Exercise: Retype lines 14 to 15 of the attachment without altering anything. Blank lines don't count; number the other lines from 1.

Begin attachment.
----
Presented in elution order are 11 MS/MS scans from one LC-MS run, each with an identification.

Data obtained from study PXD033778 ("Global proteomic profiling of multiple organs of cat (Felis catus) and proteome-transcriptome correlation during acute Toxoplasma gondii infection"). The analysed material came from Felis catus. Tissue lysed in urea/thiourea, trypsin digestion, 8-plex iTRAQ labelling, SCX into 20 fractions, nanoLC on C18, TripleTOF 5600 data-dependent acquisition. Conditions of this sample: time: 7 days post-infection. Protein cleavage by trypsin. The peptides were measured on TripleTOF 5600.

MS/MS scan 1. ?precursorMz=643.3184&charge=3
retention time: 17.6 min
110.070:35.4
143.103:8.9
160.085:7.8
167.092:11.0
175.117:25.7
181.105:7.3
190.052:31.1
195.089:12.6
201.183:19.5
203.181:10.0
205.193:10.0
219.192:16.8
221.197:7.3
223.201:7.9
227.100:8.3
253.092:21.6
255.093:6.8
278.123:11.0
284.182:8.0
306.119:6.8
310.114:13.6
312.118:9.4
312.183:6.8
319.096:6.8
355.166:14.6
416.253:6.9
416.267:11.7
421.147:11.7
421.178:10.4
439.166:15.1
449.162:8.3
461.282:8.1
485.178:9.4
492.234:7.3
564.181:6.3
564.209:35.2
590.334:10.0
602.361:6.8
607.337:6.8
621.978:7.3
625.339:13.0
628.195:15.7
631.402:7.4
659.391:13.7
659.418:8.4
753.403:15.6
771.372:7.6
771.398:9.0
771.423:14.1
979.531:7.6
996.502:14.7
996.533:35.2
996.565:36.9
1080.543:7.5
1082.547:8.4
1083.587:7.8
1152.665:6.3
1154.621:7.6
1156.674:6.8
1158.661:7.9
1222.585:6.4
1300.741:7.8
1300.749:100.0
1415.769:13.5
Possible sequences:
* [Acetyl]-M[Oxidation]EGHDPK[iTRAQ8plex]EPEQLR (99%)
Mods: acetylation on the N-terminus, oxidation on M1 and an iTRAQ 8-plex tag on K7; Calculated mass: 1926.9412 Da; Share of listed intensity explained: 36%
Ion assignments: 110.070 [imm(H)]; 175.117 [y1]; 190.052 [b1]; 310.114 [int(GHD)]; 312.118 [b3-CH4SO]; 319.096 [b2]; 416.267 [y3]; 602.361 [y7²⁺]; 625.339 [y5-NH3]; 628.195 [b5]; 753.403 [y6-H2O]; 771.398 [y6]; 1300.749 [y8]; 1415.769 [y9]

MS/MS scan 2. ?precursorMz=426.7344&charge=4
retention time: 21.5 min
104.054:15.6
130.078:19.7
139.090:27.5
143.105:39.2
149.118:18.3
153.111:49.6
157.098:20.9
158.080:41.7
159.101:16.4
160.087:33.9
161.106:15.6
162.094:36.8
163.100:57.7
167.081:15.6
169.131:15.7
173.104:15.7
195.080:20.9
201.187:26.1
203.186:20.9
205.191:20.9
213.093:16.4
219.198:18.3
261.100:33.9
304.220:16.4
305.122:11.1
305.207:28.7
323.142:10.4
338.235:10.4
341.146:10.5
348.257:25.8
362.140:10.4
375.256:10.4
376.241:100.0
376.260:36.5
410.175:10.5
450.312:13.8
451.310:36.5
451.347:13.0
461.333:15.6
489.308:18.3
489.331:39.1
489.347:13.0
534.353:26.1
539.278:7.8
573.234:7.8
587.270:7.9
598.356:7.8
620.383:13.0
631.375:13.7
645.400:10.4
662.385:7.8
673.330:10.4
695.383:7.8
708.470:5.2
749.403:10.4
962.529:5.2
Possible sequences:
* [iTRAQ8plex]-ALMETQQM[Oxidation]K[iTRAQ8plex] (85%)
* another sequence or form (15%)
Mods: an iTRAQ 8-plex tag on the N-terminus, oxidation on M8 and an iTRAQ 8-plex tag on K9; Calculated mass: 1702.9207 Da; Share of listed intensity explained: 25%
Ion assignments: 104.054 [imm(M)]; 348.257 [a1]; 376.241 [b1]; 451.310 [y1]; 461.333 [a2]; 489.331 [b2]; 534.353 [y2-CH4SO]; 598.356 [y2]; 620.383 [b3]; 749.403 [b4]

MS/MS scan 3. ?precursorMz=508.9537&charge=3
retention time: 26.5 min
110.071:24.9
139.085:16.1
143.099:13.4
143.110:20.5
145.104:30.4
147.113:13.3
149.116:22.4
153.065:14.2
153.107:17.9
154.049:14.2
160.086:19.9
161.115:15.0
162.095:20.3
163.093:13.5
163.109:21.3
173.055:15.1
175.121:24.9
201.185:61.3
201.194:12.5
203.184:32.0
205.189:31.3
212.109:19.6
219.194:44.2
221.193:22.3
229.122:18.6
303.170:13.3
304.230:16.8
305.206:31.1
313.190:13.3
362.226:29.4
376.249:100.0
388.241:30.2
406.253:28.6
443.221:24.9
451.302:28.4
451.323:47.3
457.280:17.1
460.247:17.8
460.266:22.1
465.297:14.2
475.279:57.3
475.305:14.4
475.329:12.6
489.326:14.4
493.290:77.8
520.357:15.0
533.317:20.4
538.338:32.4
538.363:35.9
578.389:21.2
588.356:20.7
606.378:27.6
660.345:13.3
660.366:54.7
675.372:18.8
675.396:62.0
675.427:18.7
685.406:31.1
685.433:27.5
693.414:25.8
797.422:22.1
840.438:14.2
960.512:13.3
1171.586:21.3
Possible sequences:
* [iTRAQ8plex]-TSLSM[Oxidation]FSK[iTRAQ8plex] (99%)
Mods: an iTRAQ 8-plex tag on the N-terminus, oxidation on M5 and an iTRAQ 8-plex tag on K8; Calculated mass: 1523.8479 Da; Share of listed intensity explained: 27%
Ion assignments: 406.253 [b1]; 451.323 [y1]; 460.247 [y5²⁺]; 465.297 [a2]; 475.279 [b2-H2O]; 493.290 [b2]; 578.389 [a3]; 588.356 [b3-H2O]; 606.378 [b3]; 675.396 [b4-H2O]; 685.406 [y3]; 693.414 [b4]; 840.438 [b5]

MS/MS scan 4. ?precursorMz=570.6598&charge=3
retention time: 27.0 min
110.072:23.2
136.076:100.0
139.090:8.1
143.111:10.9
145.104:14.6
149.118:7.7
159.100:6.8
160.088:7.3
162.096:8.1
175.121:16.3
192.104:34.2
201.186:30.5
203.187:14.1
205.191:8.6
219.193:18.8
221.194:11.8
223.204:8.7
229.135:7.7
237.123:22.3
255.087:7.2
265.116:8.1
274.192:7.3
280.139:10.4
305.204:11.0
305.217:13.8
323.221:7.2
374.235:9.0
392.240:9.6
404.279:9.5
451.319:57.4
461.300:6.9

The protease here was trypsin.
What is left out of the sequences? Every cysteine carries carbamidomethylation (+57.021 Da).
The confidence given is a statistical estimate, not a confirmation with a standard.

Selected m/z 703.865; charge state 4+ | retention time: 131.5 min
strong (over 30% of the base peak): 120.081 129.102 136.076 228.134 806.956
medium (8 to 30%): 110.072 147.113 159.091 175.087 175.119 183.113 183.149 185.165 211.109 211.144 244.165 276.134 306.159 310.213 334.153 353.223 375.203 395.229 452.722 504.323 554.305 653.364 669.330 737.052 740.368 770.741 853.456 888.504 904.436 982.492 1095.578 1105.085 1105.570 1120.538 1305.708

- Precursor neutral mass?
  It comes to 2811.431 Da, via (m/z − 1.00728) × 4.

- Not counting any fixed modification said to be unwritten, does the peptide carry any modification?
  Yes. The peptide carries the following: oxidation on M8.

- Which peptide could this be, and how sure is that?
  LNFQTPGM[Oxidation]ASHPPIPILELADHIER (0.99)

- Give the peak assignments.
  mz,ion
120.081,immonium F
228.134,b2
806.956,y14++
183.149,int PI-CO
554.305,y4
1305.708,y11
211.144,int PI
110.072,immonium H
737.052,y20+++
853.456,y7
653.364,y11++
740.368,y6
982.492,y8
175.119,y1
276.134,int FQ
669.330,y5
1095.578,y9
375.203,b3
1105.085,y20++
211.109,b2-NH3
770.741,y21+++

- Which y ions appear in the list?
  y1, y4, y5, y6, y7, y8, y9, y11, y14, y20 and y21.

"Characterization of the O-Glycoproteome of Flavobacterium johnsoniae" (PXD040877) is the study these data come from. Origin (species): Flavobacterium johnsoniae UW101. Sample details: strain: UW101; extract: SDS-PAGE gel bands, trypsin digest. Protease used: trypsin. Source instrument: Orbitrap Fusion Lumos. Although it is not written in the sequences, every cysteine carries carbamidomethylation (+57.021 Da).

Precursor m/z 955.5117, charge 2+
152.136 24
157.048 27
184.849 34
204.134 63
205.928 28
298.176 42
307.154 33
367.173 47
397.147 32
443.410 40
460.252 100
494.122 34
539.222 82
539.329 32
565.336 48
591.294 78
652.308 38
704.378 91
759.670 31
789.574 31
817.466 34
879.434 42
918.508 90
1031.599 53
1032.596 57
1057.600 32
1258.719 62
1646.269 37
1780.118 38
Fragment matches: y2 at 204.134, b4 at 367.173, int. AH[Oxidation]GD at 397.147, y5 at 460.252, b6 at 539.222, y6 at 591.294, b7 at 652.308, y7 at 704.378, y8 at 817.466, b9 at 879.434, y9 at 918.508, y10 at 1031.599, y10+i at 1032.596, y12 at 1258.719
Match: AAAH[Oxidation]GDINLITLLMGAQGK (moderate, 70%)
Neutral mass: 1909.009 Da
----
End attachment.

203.181:10.0
205.193:10.0